Unsurprisingly, Mr. G’s youth wasn’t glamorous, and he wasn’t destined for Ivy League undergraduate programs or glitzy investment banking jobs. Instead, he worked in a grocery store when he was in high school, and then continued working in the same grocery store while he attended a state university that you’ve probably never heard of. Mr. G dreamed of a post-undergraduate job in “finance” – and he did, in fact, major in finance. But he attended a no-name university, and nobody ever told him how, exactly, you could land a job on Wall Street. After all, his Rust Belt city was – both spiritually and geographically – a long way from Wall Street, and his grocery store job left him little time for internships, anyway.

Mr. G worked his butt off, and got a 4.0 GPA as an undergrad. But since he attended the University of You’ve Never Heard of It, the only “finance” job he could get afterward was as an insurance salesman. He broke sales records in his first year, but was deeply unsatisfied. So he decided to move to New York City to try to find a job on Wall Street. Of course, no high-falutin’ Wall Street firm would hire the insurance salesman from a no-name university, so he ended up in another sales job – and, since he’s such a hard-working S.O.B., Mr. G again kicked all sorts of butt in that job, unglamorous as it was.

Then Mr. G decided that a top-tier MBA was his best path out of his career slump – and probably his only path to an actual Wall Street finance job.

So he took the GMAT, and got a 580. That obviously wasn’t good enough, especially with the lack of pedigree on his resume. So he called a GMAT tutor (*cough*), got a 660 after about a month of studying, then got a 710 after another month or so of studying. Not bad!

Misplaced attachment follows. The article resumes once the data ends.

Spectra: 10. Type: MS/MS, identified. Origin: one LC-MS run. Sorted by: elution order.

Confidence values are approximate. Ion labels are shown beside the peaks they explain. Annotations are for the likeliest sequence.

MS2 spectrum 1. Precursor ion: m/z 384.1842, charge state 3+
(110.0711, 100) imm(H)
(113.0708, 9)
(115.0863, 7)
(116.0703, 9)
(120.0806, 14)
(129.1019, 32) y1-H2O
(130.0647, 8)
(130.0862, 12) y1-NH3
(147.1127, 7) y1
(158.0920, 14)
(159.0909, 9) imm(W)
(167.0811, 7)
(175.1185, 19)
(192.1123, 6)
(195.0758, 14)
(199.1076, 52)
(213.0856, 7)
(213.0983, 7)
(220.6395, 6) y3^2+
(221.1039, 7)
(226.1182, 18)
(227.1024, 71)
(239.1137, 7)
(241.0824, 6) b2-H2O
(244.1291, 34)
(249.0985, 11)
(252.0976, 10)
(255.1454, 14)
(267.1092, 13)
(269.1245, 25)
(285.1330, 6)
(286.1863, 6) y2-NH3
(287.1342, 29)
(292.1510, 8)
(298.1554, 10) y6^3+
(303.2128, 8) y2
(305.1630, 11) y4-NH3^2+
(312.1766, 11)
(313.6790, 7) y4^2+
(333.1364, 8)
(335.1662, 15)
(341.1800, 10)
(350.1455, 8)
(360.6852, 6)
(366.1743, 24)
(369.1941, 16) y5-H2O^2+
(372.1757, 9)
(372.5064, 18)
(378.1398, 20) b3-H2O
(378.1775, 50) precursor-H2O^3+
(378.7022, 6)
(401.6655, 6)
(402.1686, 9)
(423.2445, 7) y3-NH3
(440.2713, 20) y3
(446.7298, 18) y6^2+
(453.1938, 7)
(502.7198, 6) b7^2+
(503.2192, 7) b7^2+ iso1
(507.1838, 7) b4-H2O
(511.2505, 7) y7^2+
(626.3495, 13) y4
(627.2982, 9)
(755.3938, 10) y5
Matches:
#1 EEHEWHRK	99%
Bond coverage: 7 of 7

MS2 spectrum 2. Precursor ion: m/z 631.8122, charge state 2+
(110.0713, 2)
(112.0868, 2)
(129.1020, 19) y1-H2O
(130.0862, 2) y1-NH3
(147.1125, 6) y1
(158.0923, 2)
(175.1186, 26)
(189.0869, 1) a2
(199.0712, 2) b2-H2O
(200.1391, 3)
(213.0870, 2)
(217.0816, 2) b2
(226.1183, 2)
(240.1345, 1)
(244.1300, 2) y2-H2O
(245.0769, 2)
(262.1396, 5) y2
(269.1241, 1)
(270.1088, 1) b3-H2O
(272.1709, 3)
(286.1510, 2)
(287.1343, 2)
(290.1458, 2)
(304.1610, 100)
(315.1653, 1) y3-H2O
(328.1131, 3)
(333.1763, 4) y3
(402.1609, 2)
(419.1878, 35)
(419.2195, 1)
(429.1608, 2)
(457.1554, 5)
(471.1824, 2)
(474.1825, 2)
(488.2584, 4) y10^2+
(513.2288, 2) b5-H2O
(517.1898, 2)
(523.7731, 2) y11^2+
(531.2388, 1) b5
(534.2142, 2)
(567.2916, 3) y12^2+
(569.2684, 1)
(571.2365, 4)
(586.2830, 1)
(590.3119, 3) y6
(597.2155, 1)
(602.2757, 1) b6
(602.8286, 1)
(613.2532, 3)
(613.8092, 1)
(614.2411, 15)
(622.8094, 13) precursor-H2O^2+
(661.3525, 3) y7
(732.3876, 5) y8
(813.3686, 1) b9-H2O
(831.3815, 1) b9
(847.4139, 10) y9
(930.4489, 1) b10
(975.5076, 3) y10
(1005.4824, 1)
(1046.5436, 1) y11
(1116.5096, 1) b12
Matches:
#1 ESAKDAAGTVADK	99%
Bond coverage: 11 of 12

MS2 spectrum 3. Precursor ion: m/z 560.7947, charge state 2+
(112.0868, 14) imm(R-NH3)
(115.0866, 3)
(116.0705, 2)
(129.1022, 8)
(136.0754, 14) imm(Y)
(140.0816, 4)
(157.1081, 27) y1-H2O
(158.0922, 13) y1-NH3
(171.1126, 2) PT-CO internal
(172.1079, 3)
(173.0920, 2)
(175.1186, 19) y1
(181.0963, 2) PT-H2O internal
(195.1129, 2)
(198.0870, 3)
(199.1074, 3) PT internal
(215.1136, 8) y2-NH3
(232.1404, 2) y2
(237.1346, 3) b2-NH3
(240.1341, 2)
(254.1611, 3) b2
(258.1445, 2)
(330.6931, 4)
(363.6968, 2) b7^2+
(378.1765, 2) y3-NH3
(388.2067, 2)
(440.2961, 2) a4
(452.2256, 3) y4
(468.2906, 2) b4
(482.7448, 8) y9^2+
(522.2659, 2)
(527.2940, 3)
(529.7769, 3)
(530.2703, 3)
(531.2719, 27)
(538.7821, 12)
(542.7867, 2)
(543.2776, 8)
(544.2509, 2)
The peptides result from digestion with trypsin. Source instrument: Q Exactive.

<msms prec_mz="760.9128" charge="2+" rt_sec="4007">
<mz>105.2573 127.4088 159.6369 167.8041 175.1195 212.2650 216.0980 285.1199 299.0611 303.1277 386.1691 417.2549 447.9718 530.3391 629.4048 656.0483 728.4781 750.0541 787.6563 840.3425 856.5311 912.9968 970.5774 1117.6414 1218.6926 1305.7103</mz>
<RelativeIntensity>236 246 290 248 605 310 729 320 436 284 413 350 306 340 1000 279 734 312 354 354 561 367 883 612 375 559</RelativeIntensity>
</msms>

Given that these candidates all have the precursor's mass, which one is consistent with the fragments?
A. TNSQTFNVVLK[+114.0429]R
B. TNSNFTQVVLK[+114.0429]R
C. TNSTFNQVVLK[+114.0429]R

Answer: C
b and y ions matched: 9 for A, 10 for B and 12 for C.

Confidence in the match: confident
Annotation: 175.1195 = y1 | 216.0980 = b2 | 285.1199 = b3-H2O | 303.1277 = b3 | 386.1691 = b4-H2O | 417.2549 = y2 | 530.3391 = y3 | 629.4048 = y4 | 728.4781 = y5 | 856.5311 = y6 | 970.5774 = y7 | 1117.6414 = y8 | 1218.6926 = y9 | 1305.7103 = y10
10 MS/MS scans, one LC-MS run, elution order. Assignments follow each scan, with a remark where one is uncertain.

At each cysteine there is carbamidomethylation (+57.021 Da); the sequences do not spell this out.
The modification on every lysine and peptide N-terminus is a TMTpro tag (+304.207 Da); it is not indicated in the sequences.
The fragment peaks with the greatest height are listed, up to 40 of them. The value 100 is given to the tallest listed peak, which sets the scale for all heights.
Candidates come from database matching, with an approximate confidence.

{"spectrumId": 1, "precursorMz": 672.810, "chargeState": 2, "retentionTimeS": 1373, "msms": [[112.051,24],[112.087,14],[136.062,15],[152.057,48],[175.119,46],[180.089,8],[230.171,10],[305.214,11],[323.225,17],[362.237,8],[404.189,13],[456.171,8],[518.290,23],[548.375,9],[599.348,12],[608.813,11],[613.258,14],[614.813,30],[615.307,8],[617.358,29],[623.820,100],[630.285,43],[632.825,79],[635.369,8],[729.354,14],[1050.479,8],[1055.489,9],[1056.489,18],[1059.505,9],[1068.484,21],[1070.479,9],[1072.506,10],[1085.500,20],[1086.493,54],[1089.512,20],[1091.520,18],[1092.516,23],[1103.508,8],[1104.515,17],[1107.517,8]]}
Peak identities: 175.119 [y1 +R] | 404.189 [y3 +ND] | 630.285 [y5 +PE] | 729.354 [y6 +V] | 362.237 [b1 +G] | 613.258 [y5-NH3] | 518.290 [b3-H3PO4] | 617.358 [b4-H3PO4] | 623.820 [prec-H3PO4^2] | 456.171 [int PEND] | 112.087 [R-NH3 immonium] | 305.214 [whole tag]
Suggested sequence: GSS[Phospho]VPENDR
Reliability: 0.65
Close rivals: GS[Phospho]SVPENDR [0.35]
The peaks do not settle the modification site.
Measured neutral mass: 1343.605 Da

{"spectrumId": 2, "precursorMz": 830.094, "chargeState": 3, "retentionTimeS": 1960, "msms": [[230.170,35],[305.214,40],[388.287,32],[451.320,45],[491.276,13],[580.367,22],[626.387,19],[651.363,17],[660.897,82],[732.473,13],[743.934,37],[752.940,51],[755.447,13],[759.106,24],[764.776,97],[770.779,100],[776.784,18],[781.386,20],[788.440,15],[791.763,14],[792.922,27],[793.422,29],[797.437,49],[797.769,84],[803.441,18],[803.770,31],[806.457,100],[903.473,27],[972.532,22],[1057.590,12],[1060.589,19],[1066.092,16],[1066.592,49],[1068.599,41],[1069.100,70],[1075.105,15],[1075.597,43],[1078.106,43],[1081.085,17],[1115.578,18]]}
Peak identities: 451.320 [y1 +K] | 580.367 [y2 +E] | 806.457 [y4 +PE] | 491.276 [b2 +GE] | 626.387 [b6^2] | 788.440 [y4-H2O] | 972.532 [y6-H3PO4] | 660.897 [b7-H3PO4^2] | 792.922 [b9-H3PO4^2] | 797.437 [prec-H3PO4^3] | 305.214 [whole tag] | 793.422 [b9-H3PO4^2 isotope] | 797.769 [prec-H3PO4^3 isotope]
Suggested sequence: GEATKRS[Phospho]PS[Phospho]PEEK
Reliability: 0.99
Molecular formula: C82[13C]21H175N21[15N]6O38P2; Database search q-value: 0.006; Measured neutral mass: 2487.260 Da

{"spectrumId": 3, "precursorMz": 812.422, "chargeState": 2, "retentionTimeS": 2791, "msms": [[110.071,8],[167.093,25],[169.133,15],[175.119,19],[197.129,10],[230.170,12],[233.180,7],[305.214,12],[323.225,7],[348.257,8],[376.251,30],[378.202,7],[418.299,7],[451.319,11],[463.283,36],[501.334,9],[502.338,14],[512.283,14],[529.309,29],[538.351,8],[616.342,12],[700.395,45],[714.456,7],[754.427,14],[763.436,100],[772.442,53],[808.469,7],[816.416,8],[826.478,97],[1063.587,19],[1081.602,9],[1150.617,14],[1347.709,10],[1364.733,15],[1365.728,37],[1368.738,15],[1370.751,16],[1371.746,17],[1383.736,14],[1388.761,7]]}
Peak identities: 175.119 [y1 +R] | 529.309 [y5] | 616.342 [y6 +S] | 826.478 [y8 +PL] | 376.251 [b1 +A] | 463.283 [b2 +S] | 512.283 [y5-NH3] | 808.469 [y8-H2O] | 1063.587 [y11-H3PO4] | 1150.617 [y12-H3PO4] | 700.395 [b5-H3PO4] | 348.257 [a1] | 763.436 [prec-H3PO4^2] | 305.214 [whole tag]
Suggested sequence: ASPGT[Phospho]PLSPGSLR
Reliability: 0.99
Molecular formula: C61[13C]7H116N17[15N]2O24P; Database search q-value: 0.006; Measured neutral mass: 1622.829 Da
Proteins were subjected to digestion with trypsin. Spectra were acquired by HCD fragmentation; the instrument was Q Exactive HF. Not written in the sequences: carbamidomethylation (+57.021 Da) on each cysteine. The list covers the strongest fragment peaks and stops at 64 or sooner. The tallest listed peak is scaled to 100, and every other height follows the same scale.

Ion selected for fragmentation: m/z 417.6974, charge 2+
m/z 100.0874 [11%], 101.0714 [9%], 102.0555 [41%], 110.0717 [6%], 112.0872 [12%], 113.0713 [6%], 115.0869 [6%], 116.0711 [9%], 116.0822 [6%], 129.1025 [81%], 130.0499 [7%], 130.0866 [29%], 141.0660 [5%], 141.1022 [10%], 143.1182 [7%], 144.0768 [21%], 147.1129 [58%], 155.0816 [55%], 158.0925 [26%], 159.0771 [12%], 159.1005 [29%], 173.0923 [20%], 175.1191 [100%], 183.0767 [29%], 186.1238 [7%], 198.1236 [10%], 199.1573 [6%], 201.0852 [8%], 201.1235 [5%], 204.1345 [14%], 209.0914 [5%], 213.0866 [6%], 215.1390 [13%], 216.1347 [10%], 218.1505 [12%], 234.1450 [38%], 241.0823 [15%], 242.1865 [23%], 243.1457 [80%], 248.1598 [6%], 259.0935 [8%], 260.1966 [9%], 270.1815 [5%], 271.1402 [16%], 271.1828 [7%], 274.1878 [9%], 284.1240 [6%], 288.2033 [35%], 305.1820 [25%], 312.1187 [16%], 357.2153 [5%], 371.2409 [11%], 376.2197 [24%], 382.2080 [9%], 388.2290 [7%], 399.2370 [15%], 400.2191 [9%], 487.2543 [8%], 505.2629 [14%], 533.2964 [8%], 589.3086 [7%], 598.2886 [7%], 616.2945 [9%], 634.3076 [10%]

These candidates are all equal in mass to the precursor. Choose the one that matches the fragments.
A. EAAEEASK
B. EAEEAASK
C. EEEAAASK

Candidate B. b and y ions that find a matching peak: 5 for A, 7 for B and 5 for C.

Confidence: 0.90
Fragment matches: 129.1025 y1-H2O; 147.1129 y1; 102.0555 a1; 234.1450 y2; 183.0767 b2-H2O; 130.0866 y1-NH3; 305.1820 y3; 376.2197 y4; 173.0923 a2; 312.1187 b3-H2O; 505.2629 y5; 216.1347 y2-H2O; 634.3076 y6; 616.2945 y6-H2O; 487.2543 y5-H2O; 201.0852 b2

But Mr. G’s MBA application was in big trouble from the start, since he lacked prestigious “MBA-feeder job” experience and had attended a non-selective university. So Mr. G and his MBA admissions consultant (*cough*) decided that the best strategy was to emphasize his working-class roots, highlight his epic work ethic, plainly state that he had no idea how to “play the game” as an undergraduate, and hope that a great MBA program would give him a chance.

And here’s the GMAT-related punchline: Mr. G’s GMAT score trajectory fit right into that narrative. In his MBA applications, we pounded away at a simple message: Mr. G wasn’t born with a silver spoon in his mouth, but he will absolutely outwork everybody else in the room. A 710 on his very first attempt at the GMAT wouldn’t have done anything to support our message. But with his 580-660-710 GMAT scores, he looked like a guy who was willing to work his ass off to achieve his dreams. Which, of course, he was.

In case you’re wondering, Mr. G is doing wonderfully now. He attended an Ivy League MBA program, and finally landed a job with a prestigious Wall Street firm as soon as he graduated. He was a superstar in his MBA program, too – and he really did outwork everybody else in the room.

Your profile may not look anything like Mr. G’s, but if you’re nervous about flashing some low scores in the fine print of your GMAT score report – well, don’t be. At worst, MBA admissions committees don’t really notice if you retake the GMAT several times. And if they notice at all, your willingness to improve your GMAT score might show that you’re also willing to outwork everybody else in the room – and that can only help your chances of admission.